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Town of Bartlett v. Furlong

Supreme Court of New Hampshire

September 22, 2015

Town of Bartlett
v.
Edward C. Furlong, III d/b/a Lil' Man Snowmobile Rentals

 Submitted April 9, 2015

3d Circuit Court -- Conway District Division.

Donahue, Tucker & Ciandella, PLLC, of Exeter ( Christopher T. Hilson on the brief), for the plaintiff.

Edward C. Furlong, III, self-represented party, by brief.

LYNN, J. DALIANIS, C.J., and HICKS, CONBOY, and BASSETT, JJ., concurred.

OPINION

Page 222

Lynn, J.

The defendant, Edward C. Furlong, III, appeals an order of the Circuit Court (Albee, J.) awarding judgment in favor of the plaintiff, the Town of Bartlett (Town), in a zoning enforcement action. See RSA 676:17 (Supp. 2014). The defendant's primary argument on appeal is that the trial court exceeded its jurisdiction by imposing a fine in excess of $25,000, but he also raises various collateral claims of error. Finding his arguments lacking in merit, we affirm the judgment of the trial court.

I

The pertinent facts are as follows. The defendant owns property in Bartlett, on which he began renovation work in the fall of 2008. The Bartlett Board of Selectmen notified him -- by letter dated October 17, 2008, by cease and desist notice dated November 7, 2008, and in person at a board of selectmen meeting on November 7, 2008 -- that he needed a building permit for the renovations. The cease and desist notice informed the defendant that he had violated Bartlett's zoning ordinance, that he must cease all construction, and that he had the right to appeal to the Bartlett Zoning Board of Adjustment. Thereafter, the defendant submitted two incomplete applications for a building permit. Each time, the Town notified him in writing that the applications were insufficient and explained what additional information was needed; however, the defendant did not submit further information and completed the renovation work without a permit. On December 12, 2008, the Board of Selectmen filed a land use citation complaint in the district court, which advised the defendant that he could be fined $275 for the

Page 223

first day and $550 for every day thereafter that the violation continued.

The defendant then filed a motion to dismiss. After a hearing, the trial court dismissed the land use citation on August 17, 2009, ruling that the zoning ordinance was unconstitutional. The Town appealed to this court, and by order of January 5, 2011, we reversed the trial court's decision in part, vacated it in part, and remanded the case to the trial court. See Town of Bartlett v. Edward Furlong d/b/a Lil' Man Snowmobile Rentals, No. 2009-0712 (N.H. Jan. 5, 2011).

Before our order was issued, the defendant's counsel, Randall Cooper, Esquire, filed a motion to withdraw in this court. We granted the motion in January 2010. At about the same time, Cooper filed a motion to withdraw in another matter between the defendant and the Town that was pending in the Carroll County Superior Court. On July 29, 2011, Cooper filed a motion to withdraw in the underlying circuit court action. The defendant was copied on our order and on two of Cooper's motions to withdraw.[1]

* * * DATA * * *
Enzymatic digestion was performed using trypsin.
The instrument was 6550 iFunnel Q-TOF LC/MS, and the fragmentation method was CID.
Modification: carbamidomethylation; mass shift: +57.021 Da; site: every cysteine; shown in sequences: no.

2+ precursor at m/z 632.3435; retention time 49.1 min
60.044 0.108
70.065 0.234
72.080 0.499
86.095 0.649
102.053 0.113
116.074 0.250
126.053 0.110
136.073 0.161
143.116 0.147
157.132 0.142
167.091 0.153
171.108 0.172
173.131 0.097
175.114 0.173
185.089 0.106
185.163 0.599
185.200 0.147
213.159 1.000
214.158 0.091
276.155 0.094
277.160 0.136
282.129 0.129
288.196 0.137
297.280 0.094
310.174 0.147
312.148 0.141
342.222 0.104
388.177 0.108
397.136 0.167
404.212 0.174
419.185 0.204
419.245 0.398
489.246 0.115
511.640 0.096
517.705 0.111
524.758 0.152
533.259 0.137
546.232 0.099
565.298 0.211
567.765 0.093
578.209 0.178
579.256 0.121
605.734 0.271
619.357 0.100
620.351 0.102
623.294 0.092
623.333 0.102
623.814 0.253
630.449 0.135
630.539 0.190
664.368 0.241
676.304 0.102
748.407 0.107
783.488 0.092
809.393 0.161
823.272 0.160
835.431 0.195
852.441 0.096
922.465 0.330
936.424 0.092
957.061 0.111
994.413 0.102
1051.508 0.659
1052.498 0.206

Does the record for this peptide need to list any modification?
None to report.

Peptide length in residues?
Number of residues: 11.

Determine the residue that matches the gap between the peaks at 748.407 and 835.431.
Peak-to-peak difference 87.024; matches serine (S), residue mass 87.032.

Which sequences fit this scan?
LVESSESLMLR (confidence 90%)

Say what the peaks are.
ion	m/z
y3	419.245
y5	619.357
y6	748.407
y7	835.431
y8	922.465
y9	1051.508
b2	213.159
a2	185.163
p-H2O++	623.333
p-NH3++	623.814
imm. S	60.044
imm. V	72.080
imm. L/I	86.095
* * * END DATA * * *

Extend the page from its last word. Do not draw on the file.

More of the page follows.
After our remand, a hearing was scheduled in the trial court for January 18, 2012, for which notice was sent on July 28, 2011. Cooper was copied on the notice and contends that he forwarded a copy of the notice to the defendant along with a copy of the withdrawal he filed on July 29. The defendant did not appear at the hearing, during which the Town presented the " Town of Bartlett's Requests for Findings of Fact and Rulings of Law."

After missing the hearing, the defendant filed three pleadings: (1) " Defendant's Motion to Accept Late Filing of Request for a New Hearing" dated January 19, 2012; (2) " Response to Plaintiff's Objection to Defendant's Motion for New Hearing" dated January 30, 2012; and (3) " Motion to Dismiss" dated January 30, 2012. On December 19, 2012, the trial court ruled on all outstanding issues, denying the defendant's motions and granting the Town's request for findings of fact and rulings of law. As part of its ruling, the trial court found: " The Defendant's violation of the zoning ordinance has gone on for a total of 1,132 days, calculated from the date of the land use citation to the date of the final hearing on January 18, 2012." The court gave the defendant a credit of 506 days for the period while the appeal was pending, which left 626 days during which he was in violation. Pursuant to RSA 676:17, I, the court imposed a fine of $275 for the first day of violation and 625 fines of $550 for each subsequent day, for a total fine of $344,025. The court ordered the Town to provide an affidavit of fees within ten days of the decision. The Town submitted an affidavit of fees and costs on December 27, 2012.

On January 4, 2013, the defendant filed " Defendant's Emergency Motion to Request a Hearing," which the court granted, and a hearing was scheduled for March 27, 2013. By order of April 18, 2013, the hearing was continued to July 10, 2013. The defendant failed to appear at this hearing or to notify the court that he would not attend. A day or two later, the defendant left a voicemail message for the Town's counsel indicating " a desire to discuss the matter ...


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